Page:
From March 2012-Dec. 2012 – I was referred by Dr. P.Z. Pearce to also see his associate Dr. Brian Mather, Spokane Chiropractic/Sports Injury Clinic mainly for my Sacroiliac Joint Dysfunction and initially for the Tib-Fib joint and IT Band issues also. I had regular appointments both with Dr. Mather and with Dr. Pearce thru out this entire year. Somewhere along the way, I lost direct focus on the chronic posterior-inferior tibiofibular joint in exchange for dealing with the associated nerve issues more directly in getting 2 Peripheral Nerve Surgeries in the year 2012.
I was in regular physical therapy the entire year with Mark Bengston, MPT for post-operative protocols after my nerve surgeries for the lower left leg. My rehabilitation went well with Mark; however, even after the nerve pain subsided by 100% there was ongoing muscle pain radiating down anterior shin and extreme soreness at the base of the distal fibula in my lateral ankle, with increasing pain behind the proximal fibula head. If I walked too much, my leg would throb at night. I put up with it because my SI Joint pain and its associated butt pain(See Piriformis Syndrome) and the burning nerve symptoms going down both of my legs was at the forefront of my attention.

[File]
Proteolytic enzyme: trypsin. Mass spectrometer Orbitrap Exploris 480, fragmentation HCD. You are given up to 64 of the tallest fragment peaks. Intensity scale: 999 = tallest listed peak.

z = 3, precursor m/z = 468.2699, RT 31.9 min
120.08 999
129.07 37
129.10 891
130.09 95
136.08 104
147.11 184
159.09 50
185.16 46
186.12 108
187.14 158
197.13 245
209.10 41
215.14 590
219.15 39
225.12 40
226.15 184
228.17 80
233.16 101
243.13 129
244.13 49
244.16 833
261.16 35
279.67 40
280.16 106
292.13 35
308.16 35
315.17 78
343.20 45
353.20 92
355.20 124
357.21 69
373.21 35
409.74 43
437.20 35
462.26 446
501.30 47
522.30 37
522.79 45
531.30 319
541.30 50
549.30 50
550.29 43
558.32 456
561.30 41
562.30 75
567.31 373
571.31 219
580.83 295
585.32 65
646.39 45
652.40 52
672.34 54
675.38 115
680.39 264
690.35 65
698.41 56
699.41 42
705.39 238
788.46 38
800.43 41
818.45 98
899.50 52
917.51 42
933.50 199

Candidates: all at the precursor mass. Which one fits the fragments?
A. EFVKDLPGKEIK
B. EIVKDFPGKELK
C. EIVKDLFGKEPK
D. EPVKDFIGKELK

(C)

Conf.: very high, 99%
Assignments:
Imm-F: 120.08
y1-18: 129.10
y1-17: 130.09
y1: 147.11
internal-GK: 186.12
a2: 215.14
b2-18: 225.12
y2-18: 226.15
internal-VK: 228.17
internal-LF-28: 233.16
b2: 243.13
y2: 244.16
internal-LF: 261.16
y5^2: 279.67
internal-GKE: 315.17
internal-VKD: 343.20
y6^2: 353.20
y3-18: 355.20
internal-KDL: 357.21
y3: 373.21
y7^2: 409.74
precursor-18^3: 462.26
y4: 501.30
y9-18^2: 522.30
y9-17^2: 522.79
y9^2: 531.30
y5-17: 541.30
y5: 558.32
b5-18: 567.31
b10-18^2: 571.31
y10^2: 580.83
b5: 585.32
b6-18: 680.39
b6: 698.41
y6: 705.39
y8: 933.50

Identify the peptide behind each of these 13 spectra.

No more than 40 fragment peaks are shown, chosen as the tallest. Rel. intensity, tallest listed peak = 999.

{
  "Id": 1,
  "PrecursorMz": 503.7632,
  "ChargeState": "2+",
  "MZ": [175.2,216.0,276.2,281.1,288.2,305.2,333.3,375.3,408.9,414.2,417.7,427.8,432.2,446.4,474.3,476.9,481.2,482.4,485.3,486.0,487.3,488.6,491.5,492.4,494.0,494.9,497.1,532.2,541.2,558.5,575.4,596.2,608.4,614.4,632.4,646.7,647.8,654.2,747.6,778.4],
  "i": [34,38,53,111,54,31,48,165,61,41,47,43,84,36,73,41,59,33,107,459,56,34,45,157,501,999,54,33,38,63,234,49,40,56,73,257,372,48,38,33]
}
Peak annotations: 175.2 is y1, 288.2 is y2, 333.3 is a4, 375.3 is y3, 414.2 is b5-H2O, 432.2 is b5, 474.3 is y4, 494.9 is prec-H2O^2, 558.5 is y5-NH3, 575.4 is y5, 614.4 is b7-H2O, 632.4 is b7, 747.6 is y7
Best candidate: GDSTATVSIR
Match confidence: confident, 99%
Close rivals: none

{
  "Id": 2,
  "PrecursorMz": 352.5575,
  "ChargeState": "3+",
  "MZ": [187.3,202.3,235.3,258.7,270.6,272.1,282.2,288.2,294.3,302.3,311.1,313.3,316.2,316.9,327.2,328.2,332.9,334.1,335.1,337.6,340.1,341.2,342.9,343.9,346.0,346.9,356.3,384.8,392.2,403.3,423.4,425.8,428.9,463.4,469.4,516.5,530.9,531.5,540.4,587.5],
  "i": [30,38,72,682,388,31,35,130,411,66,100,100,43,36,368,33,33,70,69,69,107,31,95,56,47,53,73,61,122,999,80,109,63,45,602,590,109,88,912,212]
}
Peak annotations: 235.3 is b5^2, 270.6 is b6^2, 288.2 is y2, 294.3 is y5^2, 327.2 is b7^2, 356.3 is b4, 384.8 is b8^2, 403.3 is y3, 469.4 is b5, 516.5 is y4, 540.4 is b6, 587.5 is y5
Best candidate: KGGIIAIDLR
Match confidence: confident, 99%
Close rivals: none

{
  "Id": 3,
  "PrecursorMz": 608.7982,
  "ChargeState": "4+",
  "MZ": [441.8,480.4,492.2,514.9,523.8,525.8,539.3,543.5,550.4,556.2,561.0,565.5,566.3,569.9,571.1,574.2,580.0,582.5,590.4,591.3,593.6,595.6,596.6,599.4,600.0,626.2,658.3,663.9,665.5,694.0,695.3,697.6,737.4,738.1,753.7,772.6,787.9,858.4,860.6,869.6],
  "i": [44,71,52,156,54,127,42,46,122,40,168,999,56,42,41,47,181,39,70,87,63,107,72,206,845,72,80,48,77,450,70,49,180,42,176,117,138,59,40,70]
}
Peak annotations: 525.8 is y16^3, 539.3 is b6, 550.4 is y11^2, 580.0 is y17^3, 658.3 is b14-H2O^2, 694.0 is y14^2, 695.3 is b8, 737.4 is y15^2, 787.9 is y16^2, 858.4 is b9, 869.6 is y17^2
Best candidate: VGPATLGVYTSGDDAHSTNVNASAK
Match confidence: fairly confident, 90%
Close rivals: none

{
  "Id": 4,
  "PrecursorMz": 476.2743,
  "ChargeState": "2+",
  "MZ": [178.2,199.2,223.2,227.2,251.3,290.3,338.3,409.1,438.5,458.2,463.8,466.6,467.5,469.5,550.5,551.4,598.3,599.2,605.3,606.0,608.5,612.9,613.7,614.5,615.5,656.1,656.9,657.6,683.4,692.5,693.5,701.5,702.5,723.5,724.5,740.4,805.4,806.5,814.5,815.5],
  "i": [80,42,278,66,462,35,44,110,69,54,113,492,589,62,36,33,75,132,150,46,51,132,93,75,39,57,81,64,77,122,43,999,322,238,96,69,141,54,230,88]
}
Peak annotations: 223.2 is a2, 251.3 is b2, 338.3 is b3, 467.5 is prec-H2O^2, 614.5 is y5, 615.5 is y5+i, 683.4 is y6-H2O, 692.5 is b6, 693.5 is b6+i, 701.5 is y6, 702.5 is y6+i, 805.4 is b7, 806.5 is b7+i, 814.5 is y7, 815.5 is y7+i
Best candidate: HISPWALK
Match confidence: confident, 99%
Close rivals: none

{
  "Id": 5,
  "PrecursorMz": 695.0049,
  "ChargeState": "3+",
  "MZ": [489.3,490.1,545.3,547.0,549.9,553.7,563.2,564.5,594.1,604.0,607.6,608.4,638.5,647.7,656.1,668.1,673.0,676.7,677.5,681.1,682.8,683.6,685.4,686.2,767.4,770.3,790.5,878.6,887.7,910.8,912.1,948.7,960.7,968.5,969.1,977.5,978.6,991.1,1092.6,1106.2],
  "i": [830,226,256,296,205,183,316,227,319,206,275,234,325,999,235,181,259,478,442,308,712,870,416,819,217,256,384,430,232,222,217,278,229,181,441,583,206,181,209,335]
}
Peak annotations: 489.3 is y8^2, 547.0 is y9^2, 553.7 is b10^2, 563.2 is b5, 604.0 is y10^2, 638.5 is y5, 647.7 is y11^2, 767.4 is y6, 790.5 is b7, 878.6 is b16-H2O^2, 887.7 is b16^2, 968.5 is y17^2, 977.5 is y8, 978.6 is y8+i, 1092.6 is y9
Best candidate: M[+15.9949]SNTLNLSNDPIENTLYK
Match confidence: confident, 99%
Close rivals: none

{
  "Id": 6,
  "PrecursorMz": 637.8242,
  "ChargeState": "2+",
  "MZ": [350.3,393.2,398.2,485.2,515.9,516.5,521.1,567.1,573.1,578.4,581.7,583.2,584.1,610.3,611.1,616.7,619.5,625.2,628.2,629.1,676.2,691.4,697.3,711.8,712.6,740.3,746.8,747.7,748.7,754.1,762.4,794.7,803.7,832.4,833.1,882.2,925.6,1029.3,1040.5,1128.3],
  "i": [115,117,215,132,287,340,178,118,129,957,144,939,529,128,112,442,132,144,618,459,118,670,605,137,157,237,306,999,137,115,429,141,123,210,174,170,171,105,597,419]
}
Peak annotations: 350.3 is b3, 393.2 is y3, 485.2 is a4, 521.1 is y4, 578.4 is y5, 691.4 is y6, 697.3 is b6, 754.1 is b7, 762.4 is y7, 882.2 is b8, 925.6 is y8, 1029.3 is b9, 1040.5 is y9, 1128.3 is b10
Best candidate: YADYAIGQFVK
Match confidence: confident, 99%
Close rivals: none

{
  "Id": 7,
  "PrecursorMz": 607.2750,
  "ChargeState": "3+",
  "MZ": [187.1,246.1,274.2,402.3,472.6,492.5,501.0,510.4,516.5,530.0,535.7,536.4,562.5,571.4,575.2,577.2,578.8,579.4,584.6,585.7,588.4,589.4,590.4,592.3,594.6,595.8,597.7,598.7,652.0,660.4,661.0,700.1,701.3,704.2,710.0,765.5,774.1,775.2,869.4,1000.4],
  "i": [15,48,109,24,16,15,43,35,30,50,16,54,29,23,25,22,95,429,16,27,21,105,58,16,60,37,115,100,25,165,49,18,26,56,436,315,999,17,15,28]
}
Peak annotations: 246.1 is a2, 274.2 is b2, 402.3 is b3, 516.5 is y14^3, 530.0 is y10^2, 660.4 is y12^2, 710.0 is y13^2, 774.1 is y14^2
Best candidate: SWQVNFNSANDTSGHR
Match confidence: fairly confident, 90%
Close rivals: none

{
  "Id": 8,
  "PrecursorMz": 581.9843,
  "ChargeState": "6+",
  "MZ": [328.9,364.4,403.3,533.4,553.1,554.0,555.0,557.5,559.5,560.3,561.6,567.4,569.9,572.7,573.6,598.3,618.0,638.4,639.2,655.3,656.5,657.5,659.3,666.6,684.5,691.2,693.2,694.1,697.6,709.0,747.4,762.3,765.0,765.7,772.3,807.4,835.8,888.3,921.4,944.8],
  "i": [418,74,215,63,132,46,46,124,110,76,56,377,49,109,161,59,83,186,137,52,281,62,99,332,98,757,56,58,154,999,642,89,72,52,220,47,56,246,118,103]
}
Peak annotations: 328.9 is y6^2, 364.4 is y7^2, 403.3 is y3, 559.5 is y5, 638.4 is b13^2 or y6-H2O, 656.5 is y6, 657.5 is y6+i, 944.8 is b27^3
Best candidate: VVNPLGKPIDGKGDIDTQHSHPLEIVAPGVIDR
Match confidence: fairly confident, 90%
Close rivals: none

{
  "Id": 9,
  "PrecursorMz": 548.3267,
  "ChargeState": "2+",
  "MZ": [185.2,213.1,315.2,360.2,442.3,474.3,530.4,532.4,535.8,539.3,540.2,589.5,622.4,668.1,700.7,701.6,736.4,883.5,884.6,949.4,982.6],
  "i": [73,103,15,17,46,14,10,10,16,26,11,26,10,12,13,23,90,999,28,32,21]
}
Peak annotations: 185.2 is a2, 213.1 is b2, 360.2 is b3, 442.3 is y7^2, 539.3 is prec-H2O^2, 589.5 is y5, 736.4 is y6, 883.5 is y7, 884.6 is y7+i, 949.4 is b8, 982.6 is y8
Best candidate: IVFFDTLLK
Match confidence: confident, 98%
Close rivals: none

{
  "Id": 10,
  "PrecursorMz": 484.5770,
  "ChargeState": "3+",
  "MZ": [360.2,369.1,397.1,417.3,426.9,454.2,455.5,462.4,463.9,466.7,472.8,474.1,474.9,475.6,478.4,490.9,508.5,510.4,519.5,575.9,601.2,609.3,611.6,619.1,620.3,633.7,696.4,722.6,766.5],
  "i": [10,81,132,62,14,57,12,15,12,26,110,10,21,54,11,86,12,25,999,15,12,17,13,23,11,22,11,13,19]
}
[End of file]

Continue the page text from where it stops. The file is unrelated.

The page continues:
I close this blog with saying to all patients out there, never give up. See my Spiritual Journey Blog in which I sing “Blessings” while standing in pain from my SI joint down my entire left leg to my ankle for over 45 minutes in a Christmas Contada – Dec. 2012. I believe there is a reason behind the pain we experience. The excitement and preparation to leave for an out-of state surgical intervention to take place on 1-17-2013 for my chronic Sacroiliac Joint Dysfunction overshadowed my left lateral knee and ankle pain for that moment of time.
The story will pick up from here and will be continued in my next blog entitled: Proximal Tibiofibular Joint Chronic Instability Posterior-Inferior Subluxatoin a/o Disclocation